What happens if for some reason you flunk the requirements of an “armed conflict” with a nonstate actor—because your use of force was discrete, discriminating, a targeted killing but certainly not sustained and systematic hostilities over time? If there is no armed conflict, there is no “combatant.” Combat is a special status under the laws of war; there has to be a legal armed conflict, and if there’s not, there is no combatancy. And if your claim is solely combatancy when there is no armed conflict, then your targeted killing is, other things held equal, a violation of human rights law. It is, other things equal, the extrajudicial execution that the human rights advocates always said it was (although the U.S. government also says that the human rights treaty does not apply to U.S. agents extraterritorially in any case; for that and other reasons, all things are not equal).
Legally complicated? Yes. But let’s not suddenly get all hard-realist and say, “Oh, well, it doesn’t matter anyway, that’s just lawyers’ mumbo-jumbo.” We thought the mumbo-jumbo important enough to employ many lawyers to labor writing secret opinions on its legality. Although one can offer a legally defensible, pragmatic, flexible view of the law, one does have to offer it. Self-defense, not combatancy under armed conflict, is in fact the legal category that applies. It is the category that describes the actions President Obama and his predecessors have taken in confronting nonstate actor terrorists with force.
Still, why not the Bush administration’s “global war on terror”? As a practical matter, this global characterization has the virtue of being an accurate strategic frame—a global and prolonged struggle, like the Cold War, seeing it as war from a strategic vantage point. From a legal standpoint, it seemingly offers all the flexibility of “self-defense” and the legal specificity of “combatancy” in armed conflict, too. Thus war in a legal sense without territorial restriction, a function solely of where targets happened to be located, anywhere in the world? If the armed conflict is global in that legal sense, then combatants can be located and targeted anywhere (subject to practical policies distinguishing ungoverned places like Somalia from London or Bombay). It adopts a “global” legal standard for “aggregating” all the violence, across the world and across time, into a single conflict. On this account, targeted killing in each case, in each place, is aggregated to rise to the level of an armed conflict, and so trigger combatancy.
But this is not the legal case. In the case of nonstate actors, there is a customary law standard (to which the U.S. government has long agreed), and it involves minimum levels of sustained hostilities. Individual incidents of targeted killing will not actually meet that threshold in many instances. More important, this is not how the Bush administration conducted the actual “global” war on terror. Meaning: The Bush administration was not interested, for obvious reasons, in actually conducting hostilities in a zillion places worldwide. What it wanted was to have available to it the legal incidents of armed conflict (as the lawyers say) when it sought to detain, kill, capture, or perform extraordinary rendition on terrorists. Which is to say, it wanted the legal privileges that attach to the actual conduct of hostilities, even in circumstances where it had no intention or desire to conduct any.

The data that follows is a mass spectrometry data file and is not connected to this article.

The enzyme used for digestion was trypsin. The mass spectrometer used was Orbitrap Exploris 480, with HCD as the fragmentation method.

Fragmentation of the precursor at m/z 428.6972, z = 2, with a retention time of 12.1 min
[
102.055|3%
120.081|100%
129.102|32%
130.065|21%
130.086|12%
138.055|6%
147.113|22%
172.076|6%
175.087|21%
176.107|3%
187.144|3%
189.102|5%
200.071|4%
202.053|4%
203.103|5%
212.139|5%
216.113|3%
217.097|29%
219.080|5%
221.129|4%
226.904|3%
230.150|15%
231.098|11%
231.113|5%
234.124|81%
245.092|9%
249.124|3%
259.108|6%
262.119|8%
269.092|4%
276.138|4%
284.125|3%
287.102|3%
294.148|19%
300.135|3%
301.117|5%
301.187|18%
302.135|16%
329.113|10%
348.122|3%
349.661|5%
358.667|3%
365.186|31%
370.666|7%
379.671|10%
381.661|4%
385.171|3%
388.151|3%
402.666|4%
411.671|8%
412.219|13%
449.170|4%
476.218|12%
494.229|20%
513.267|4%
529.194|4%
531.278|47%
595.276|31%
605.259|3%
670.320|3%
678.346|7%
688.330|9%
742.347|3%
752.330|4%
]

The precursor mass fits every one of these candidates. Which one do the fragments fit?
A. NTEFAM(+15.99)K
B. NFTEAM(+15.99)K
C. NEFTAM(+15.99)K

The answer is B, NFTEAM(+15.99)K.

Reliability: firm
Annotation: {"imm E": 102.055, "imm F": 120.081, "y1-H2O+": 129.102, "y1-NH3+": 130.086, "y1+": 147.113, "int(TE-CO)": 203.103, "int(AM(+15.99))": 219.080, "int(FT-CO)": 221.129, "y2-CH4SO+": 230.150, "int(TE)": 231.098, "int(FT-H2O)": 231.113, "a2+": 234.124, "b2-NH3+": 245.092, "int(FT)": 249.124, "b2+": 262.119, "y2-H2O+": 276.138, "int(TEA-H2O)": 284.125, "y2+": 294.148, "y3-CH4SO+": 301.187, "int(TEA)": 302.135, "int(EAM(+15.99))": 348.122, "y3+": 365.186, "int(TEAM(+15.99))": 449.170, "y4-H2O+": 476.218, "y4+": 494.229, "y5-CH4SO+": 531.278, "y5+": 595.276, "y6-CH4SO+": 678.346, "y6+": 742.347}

This was a bad legal move—not illegal, just imprudent. The tail of law wagging the dog of war. One sees the attractiveness of the frame. If you see it strategically as war, and a global one, then shouldn’t your legal frame follow your strategy? Consider that the Cold War was usefully seen as “war” in strategic global terms, too. Yet we never saw every moment, everywhere, in confrontation with the Soviets over forty years, to be a matter of legal armed conflict governed by rules that are supposed to apply in the actual conduct of hostilities. The actual law of armed conflict applied in the Cold War only when there were actual armed conflicts in actual places and theaters.
o the legal basis for targeted killing, Predator drone strikes, and covert action involving the CIA is not really the “combatancy” standard under armed conflict into which we have mistakenly subsided. The United States today needs to reassert and reaffirm something it has never given up—but also not reiterated for a generation—the traditional standard of self-defense. As customary law doctrine, it is not (as some might reasonably fear) utterly discretionary, empty, and standardless. On the contrary, while self-defense does not invoke the technical rules of armed conflict, it does have to conform to the usual, fundamental customary law requirements of necessity and proportionality. Note, too, that insofar as the U.S. military carries out any such attacks, they already adhere to international laws of war and their standards, irrespective of whether the operation is part of an armed conflict in a legal sense.
Whether necessity or proportionality, however, the legal standard for the CIA cannot be lower than the equivalent standard in armed conflict for launching an attack upon a lawful target (and might under many circumstances be higher). But proportionality with respect to collateral damage always raises a special problem. It is customarily stated that anticipated harms, including innocent deaths, must not be “excessive” in relation to the anticipated benefits (to paraphrase from the laws of war). It should never be lower and in some instances possibly higher.